Places I Want To Travel To One Day But Will Probably Make Me Sad

Howdy, gang

I’ve been thinking about how I want to run this blog…as in, how do I want to format my posts. Should I keep them strictly book related, only posting reviews? Or do I also want to draw you all in to my absolutely fascinating life?

The questions are numerous.

In the end, I couldn’t quite come to a decision, so for now I’ve decided to try blending in little snippets about my life into these reviews. If y’all hate it, feel free to let me know in the comments section (which I’m sure you would do regardless of this aside, but, ya know, whatever) or by angrily posting about me on GoodReads (Hey, no such thing as bad publicity, right?) In addition to the content of individual posts, I’ve also been playing around with the idea of combining multiple reviews into singular posts. After consulting with my board of directors (my cat, dog, rabbit, and birds), I have decided to give each book its own post. I mean, it’s not like I’m being forced to pay for the privilege of each post, so why not?

So, with all the boring stuff out of the way, let’s get to the exciting part: The review!!!

My most recent read was Behind the Beautiful Forevers by Katherine Boo. (Spooky)

It was absolutely amazing. Like, wow.

Behind the Beautiful Forevers will most likely rip your heart out. Even I, a seasoned reader of tragic tales and true crime, have left pages stained with what I will swear to anyone who knows me irl aren’t tears. Katherine Boo perfectly captures the startling realities, desperation, and hope present just outside of Mumbai.

Chronicling the lives of Abdul, Fatima, Asha, Manju, Kalu, and many more, this truthful account of various occurrences in Annawadi between 2007 and 2011 certainly deserves its National Book Award. Abdul, a teenager with his eyes on the future, finds a poor man’s fortune in recyclables, while Manju studies to become Annawadi’s first female college graduate as her mother Asha arranges her own rise to notoriety. Endearing and heart-wrenching, this book reads as one cohesive story, evidence of Boo’s masterful grasp of craft.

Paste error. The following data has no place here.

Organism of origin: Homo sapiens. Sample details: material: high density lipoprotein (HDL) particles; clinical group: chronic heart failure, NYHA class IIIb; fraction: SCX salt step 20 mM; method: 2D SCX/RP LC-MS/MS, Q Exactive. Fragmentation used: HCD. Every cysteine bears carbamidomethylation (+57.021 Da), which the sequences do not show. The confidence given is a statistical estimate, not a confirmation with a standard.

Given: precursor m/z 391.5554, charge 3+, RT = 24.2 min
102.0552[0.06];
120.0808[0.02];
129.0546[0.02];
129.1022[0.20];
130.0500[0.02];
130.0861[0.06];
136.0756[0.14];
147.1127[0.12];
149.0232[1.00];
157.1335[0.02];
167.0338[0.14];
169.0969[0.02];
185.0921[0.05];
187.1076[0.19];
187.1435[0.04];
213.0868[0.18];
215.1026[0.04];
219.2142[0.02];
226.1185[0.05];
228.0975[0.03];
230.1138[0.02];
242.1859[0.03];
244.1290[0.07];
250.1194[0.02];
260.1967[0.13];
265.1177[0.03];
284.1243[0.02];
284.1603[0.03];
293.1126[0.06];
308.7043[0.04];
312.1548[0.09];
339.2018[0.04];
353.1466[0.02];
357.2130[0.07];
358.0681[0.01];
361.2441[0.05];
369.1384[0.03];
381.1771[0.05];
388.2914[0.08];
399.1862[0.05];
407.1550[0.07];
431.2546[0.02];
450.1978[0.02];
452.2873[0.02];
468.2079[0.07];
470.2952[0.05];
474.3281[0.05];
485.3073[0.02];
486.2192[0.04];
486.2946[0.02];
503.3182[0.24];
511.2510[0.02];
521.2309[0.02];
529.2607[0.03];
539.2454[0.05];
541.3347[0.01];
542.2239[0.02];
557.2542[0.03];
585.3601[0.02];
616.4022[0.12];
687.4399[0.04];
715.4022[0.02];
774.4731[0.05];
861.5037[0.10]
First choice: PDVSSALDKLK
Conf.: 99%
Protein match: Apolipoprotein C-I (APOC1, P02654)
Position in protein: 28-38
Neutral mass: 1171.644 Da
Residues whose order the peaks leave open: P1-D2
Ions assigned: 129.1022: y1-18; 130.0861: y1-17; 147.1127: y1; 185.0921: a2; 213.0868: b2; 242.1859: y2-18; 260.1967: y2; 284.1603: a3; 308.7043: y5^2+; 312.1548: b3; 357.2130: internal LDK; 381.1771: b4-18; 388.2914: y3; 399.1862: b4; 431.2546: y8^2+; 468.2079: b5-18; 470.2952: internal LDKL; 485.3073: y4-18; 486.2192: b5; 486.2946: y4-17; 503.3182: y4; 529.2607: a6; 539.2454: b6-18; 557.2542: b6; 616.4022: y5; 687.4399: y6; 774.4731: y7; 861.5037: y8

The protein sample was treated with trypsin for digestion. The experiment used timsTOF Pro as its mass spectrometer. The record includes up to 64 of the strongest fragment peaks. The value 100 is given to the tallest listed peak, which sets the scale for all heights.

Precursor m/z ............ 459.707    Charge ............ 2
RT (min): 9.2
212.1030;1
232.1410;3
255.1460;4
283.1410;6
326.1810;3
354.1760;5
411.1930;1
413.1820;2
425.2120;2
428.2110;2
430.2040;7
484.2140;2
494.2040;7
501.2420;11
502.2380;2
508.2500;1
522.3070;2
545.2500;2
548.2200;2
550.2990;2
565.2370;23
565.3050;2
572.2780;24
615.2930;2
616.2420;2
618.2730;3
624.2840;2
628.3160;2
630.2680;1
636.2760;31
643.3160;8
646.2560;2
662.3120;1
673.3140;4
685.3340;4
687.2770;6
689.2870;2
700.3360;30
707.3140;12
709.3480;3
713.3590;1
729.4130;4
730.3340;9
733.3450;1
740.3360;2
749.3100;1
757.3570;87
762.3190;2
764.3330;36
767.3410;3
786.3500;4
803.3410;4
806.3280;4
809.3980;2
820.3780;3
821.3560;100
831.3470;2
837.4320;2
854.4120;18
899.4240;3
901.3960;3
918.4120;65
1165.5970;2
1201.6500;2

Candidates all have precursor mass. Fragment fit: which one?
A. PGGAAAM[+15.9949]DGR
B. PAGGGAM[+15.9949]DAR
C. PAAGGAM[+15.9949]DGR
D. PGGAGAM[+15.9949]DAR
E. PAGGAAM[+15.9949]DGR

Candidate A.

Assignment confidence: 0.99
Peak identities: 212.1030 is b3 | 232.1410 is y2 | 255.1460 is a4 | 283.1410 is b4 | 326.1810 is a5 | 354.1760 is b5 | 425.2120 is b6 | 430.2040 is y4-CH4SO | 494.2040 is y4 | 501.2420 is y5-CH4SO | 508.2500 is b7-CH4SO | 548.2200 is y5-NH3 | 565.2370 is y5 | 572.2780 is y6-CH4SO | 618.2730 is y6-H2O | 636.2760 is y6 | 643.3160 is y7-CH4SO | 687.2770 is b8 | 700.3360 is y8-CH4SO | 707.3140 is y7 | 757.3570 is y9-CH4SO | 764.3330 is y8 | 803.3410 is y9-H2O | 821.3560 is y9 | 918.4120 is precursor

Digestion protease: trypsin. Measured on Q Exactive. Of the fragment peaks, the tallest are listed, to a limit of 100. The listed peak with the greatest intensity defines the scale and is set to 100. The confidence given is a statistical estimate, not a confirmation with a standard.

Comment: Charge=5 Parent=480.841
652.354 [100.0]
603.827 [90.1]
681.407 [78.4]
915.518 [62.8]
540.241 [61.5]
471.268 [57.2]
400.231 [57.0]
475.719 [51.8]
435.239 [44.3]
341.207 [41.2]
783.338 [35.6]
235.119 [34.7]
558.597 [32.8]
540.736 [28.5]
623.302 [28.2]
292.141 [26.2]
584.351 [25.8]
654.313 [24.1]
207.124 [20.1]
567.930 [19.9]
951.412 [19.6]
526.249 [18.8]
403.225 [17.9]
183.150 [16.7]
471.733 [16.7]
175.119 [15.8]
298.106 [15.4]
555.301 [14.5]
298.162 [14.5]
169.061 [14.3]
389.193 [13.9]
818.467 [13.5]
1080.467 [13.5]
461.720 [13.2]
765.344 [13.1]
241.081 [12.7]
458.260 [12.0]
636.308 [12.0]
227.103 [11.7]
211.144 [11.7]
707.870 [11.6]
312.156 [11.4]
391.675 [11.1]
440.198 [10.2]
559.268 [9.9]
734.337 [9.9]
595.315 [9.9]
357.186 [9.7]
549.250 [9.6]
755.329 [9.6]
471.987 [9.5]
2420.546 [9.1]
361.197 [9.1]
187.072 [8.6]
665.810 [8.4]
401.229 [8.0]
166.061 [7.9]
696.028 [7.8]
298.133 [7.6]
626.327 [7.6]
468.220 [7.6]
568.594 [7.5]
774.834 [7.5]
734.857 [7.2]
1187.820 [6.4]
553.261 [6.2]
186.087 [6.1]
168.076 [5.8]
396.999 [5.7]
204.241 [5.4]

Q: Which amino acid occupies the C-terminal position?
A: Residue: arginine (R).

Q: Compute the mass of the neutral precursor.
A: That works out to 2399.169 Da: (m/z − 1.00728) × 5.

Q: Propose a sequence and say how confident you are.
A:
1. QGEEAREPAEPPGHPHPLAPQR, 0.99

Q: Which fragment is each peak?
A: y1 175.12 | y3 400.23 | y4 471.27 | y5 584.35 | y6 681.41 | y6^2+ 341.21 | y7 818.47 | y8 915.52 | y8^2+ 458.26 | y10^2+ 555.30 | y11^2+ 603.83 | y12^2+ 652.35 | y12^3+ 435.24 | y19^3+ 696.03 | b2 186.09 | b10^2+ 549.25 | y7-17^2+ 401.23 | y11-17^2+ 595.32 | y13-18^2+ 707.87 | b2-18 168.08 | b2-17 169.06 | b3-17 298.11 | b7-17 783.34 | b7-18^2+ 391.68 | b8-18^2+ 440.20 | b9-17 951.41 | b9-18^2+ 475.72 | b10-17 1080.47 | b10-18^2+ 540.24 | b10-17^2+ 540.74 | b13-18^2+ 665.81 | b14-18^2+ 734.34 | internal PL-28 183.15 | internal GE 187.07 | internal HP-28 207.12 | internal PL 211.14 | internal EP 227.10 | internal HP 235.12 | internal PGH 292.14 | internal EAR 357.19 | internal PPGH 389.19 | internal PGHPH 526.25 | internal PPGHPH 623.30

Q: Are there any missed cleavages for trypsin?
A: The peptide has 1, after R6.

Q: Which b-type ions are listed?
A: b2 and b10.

So yes, Behind the Beautiful Forevers will most likely be a bit painful to read, but if you’re anything like me, it will also give you hope. Hope for a world in which despite where they come from, anyone can make the world a little better.

^^^My review, as seen on Good Reads! (pssst! If you want to just see condensed reviews, but want to see what I think, check out my Good Reads account!)

This book really did rip my heart out. I plan to enter the Peace Corps after I get my bachelors, so anything about life in a third-world country grabs my attention. Of course, it’s Boo’s masterful grasp of craft that truly makes the book worthy of the National Book Award. The dedication Boo exhibited (living in India for so long, and just for the purpose of writing this book! #LifeGoals), alongside her treatment of the people who’ve lent their lives to this work, make her first (novel? non-fiction piece?) book immersive and cathartic.

I am not one bit ashamed to admit to you randos online that I cried a couple times (if you read the book, you’ll figure out when, trust me). But hey, that just proves to me the quality of the writing.

The Final Rundown:

Rating: 9/10 (because I can’t break this scale, too! (drat those triple-chocolate cakeballs))

Read This Book If: You enjoy torturing yourself with heavy feelings for some odd reason, You’re passionate about human rights/a bleeding heart, You find exposés fascinating

Don’t Read This Book If: The idea of children being in gangs disturbs you (I mean, it should, but still), You like living in your comfortable bubble and would rather not have it popped, Your mom got you the black iPhone instead of the rose gold and yoU’rE StiLL PisSEd GOT dAmN It MoM I TOLD YOU (sorry guys, that dug up some old emotions☻)

So, hopefully y’all like my new format, but if you absolutely hate it, want to tell me about your new toe fungus (it’s green, not yellow, this time!), or just want to say hi, shoot me a note in the comments and I’ll do my best to read it (maybe I’ll even respond, who knows??).

You are all the light of my life and the truth of my soul,

See ya next time,

Emma Nunya






(Gosh darn it, now I want triple-chocolate cake balls like the dickens)